“We created The Honest Company with the dream to one day provide natural, affordable products to families everywhere,” said Alba. “Our mission at The Honest Company is to provide healthier, more sustainable products for today’s families and generations to come. We are excited to work with supportive partners that share the same vision and look forward to continued growth and reach. I really, really wanted one brand that I could trust that was transparent. People can outsource their trust to us."”
While still at the early stages of development, plenty of people believe in Alba’s idea. Honest Company has over 125,000 followers on Facebook. Honest Company recently announced a second funding round of $25 million, bringing their total funding to a whopping $52 million.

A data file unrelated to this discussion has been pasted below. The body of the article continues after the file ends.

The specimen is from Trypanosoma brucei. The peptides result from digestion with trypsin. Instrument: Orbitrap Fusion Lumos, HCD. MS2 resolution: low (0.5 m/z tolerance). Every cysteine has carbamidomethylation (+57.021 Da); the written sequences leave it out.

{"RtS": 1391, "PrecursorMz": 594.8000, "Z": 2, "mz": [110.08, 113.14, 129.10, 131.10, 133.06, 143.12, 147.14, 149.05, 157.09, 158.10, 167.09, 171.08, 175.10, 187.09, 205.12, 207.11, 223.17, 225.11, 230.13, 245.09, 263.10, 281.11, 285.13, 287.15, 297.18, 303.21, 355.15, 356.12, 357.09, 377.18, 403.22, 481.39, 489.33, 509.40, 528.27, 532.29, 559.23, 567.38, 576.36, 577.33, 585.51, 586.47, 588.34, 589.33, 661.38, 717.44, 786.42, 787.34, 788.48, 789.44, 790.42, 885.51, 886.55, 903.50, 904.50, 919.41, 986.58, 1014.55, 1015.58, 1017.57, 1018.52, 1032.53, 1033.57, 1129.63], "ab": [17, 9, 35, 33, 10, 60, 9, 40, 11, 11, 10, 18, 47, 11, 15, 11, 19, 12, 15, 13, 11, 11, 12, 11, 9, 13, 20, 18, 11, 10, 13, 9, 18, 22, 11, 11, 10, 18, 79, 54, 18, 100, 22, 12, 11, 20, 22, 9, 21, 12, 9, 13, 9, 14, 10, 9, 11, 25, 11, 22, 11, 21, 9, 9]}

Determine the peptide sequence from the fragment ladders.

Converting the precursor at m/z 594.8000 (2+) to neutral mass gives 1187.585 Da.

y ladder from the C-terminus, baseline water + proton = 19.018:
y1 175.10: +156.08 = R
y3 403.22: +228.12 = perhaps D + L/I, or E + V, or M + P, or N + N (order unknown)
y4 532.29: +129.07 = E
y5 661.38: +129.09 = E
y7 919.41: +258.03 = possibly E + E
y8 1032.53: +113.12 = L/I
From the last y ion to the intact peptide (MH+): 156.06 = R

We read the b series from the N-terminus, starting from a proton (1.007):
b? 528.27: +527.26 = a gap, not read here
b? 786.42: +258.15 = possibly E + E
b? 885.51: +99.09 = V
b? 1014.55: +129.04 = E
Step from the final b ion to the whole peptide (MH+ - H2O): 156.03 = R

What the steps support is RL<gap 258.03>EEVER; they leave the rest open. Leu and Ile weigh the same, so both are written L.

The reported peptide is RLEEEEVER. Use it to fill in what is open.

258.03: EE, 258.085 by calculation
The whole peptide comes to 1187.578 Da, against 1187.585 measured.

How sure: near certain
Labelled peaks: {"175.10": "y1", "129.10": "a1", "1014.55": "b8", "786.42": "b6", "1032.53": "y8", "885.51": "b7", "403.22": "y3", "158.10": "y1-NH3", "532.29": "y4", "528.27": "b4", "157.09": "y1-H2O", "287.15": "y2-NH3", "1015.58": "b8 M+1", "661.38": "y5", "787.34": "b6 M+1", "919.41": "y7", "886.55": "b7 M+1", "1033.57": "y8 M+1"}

The company isn’t just competing for the green eco-dollar though – a recent survey showed that Honest Company was actually cheaper than Diapers.com for diapers.
As we said earlier, these celebrity endorsements are all well and good, but what lessons can the regular eCommerce store learn from these sites?
- Sell the dream, not the product. Four years ago the idea of buying a diaper from Jessica Alba would have seemed insane. She was an actor and constantly at the top of the “most beautiful women in the world” polls. She didn’t seem like someone you would turn to for advice on toddlers. But she got out there, telling her story of how she struggled with allergies about synthetic products and soon her dream that “people can outsource their trust to us” became a reality.
- Gather as much information about your customers as possible. Ask them what they want and more importantly, how you can help them to get it.
- Become a celebrity in your own right. To paraphrase Andy Warhol, we all get fifteen minutes of fame. But in this example, the idea is to become a trusted expert that your customers can believe in. Be it via your blog or your Facebook page, try and convey your expertise to your customers.
- Hire a local celebrity. But don’t just go for a famous face… Choose someone that actually buys into the message of your brand.